The Solicitor-General has told the Supreme Court justices they risk undermining New Zealand's democracy, if they rule on whether prisoners should be able to vote.

Notorious "jailhouse lawyer" Arthur William Taylor has fought through the High Court, Court of Appeal, and now the Supreme Court, against the 2010 law which banned all prisoners from voting in elections.

Previously prisoners could vote if they were serving a term of less than three years.

The High Court did not overturn the ban, but did declare it was inconsistent with the Bill of Rights Act because it infringed on the rights of New Zealand citizens to vote. The Court of Appeal upheld that decision.


Solicitor-General Una Jagose is presenting the Crown's case to the Supreme Court this morning.

She said prisoner voting rights were not an issue that should be decided by the courts.

"These matters are properly left to Parliament and the accountability to people at the ballot box. Because the future interpretation might well be different, for prisoner voting.

"Now when the Bill of Rights Act was first enacted there was a complete ban on prisoner voting. And the history of prisoner voting tells us that originally, all sentenced prisoners were disqualified from voting.

"Then in 1975 all imprisoned people could vote. Then a blanket disenfranchisement went back on in 1977.

"It was in that context that the Bill of Rights Act was enacted. In 1993 it went back to a blanket ban.

"These matters are par excellence for Parliament to determine. I risk repeating myself, but it is bad for our democratic system of government for the Court to formally criticise."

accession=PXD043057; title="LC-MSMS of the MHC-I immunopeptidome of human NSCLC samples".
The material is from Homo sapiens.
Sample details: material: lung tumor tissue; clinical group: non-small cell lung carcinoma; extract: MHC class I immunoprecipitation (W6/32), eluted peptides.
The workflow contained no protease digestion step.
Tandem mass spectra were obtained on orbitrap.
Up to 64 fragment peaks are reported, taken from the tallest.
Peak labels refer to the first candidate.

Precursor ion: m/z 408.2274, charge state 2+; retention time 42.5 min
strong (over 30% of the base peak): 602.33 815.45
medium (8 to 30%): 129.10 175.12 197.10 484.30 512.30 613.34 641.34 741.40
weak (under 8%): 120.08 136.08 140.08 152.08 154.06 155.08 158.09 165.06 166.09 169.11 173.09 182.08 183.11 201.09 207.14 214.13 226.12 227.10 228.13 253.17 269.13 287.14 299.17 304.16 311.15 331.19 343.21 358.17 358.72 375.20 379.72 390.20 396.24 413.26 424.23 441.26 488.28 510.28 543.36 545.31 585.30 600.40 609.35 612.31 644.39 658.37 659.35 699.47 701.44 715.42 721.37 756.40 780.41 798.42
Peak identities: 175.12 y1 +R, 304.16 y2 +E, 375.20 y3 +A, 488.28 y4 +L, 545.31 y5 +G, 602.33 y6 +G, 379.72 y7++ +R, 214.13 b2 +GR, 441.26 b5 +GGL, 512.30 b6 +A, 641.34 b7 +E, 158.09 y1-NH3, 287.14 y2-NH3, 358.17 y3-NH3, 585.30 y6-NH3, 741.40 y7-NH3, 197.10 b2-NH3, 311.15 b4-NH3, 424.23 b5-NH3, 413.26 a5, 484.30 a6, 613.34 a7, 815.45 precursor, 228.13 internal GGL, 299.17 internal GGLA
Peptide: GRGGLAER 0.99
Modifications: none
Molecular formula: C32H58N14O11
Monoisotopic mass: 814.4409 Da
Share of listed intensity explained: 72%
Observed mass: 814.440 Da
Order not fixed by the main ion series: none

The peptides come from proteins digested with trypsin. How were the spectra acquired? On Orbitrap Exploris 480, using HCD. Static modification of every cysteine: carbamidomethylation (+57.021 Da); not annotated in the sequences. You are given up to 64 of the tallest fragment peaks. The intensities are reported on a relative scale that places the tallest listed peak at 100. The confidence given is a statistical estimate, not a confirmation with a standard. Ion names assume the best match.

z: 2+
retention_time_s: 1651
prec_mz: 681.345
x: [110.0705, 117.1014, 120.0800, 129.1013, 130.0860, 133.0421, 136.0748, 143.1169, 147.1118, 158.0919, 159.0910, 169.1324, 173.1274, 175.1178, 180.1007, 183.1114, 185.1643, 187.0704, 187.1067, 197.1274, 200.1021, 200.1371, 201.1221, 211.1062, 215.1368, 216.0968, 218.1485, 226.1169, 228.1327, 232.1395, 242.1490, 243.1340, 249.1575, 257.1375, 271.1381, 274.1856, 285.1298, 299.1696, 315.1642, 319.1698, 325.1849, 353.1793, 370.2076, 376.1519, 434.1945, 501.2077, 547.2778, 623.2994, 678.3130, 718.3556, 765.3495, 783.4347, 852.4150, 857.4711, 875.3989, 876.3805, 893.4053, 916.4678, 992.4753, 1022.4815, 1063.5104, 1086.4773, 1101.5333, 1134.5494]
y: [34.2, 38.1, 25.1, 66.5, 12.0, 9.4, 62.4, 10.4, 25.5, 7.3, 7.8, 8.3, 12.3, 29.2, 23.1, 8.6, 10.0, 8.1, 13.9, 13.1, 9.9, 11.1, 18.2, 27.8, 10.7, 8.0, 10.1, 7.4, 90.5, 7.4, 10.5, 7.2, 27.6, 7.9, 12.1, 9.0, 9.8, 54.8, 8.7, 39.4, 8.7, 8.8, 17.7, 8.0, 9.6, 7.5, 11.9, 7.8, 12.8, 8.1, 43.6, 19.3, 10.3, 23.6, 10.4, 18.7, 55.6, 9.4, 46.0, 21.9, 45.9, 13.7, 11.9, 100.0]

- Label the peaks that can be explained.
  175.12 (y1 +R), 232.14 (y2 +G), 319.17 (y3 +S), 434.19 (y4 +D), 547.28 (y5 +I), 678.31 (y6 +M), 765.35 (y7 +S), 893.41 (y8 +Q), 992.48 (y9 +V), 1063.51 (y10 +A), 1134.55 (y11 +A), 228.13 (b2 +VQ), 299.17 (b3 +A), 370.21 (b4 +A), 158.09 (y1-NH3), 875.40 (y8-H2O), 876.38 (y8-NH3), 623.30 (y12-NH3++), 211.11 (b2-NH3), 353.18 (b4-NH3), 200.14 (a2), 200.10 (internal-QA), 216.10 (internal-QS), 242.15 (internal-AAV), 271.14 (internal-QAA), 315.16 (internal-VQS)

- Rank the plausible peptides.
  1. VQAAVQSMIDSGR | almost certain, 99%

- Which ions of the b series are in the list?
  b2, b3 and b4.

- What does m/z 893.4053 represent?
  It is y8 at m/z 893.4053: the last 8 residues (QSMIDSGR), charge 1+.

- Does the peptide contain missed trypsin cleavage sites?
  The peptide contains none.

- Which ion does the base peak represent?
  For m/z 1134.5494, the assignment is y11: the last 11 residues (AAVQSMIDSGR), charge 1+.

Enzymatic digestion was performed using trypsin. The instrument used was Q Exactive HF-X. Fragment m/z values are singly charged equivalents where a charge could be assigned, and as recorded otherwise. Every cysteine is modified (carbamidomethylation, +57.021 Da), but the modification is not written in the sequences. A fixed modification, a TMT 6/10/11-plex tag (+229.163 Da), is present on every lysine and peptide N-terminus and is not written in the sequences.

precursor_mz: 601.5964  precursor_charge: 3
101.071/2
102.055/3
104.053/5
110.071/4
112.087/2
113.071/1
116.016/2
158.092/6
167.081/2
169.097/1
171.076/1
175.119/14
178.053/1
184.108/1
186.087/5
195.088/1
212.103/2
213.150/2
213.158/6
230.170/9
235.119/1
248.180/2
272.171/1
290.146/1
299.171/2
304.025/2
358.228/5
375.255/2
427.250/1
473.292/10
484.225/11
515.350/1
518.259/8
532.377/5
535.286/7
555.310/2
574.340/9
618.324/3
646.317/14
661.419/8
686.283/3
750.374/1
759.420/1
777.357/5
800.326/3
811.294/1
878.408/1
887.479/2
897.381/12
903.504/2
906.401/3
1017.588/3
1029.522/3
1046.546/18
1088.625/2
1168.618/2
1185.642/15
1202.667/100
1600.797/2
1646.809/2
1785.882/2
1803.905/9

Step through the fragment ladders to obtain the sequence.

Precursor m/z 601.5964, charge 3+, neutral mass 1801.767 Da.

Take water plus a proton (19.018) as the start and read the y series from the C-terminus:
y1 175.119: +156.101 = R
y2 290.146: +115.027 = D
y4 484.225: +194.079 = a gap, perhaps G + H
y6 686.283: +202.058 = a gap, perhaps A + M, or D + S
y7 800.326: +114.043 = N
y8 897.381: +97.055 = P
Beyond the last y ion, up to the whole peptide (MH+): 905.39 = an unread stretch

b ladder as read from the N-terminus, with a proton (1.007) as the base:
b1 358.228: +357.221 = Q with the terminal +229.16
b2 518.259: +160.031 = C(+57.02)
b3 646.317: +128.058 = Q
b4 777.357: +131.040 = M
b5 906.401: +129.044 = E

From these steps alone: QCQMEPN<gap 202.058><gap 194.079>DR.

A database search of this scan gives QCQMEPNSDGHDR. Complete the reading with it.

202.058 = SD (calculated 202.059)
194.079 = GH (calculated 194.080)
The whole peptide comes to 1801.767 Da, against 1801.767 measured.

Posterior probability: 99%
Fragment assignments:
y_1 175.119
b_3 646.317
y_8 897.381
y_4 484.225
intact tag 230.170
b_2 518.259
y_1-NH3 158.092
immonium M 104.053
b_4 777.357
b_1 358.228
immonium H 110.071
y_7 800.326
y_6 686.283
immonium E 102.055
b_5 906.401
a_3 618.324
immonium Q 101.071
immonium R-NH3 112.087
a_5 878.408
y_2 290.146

Jagose said that while laws could be clarified by the courts, they should not be created or overturned there.


Taylor then presented his case to the court, appearing via audio-visual link.

"I think the question should be phrased, does the Bill of Rights give me the right to vote? Does the Bill of Rights give me the right to vote?

"In my submission, your Honour, it does."

Taylor wants the Court to again rule that being unable to vote is "inconsistent" with the Bill of Rights. This would not force Parliament to change the law.

But Taylor said such a ruling would still be powerful.

"The utility of a declaration of inconsistency has got real practical use.

"It brings it to public notice, including politicians, that there is inconsistency here.

"So there is importance, real importance here."

Taylor is currently serving a 17-year sentence in Auckland Prison at Paremoremo on a variety of drug and violence charges.

He and four women from Christchurch Women's Prison joined forces for the case, arguing that extending the ban on voting to all prisoners, infringed the right to vote in the Bill of Rights Act.

The 2015 High Court ruling that there was indeed an inconsistency, was the first time the court has issued a declaration of inconsistency in relation to the Bill of Rights Act.